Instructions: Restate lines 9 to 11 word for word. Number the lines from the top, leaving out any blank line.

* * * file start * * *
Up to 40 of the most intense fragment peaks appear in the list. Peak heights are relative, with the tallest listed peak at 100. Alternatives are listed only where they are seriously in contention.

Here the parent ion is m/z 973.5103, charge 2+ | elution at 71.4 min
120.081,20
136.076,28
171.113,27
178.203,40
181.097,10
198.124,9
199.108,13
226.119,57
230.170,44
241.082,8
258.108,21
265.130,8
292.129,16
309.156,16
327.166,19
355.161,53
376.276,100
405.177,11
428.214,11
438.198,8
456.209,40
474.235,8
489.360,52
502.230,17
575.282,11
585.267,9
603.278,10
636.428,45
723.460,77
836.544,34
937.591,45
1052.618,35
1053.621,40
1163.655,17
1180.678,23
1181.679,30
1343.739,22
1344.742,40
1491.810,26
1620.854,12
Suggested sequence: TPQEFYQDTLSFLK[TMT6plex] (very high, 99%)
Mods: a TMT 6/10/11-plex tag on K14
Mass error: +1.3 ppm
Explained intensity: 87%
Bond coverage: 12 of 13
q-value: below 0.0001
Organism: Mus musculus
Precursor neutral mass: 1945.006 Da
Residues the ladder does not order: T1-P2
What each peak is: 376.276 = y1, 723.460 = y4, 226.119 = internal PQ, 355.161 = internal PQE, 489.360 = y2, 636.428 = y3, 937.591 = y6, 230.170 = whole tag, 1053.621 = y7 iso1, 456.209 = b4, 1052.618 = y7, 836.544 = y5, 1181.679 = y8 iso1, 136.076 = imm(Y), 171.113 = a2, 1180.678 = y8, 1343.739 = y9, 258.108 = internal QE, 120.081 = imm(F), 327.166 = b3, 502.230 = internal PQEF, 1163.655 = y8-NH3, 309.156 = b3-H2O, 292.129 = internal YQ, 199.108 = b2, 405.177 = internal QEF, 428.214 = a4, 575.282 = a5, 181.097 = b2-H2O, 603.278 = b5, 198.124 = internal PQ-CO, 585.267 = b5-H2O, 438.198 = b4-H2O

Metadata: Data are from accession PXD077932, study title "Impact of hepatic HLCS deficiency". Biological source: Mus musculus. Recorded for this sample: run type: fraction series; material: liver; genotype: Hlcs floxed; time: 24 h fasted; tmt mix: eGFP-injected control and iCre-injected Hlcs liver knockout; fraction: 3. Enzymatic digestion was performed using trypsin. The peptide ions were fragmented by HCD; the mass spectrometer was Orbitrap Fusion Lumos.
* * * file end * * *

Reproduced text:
199.108,13
226.119,57
230.170,44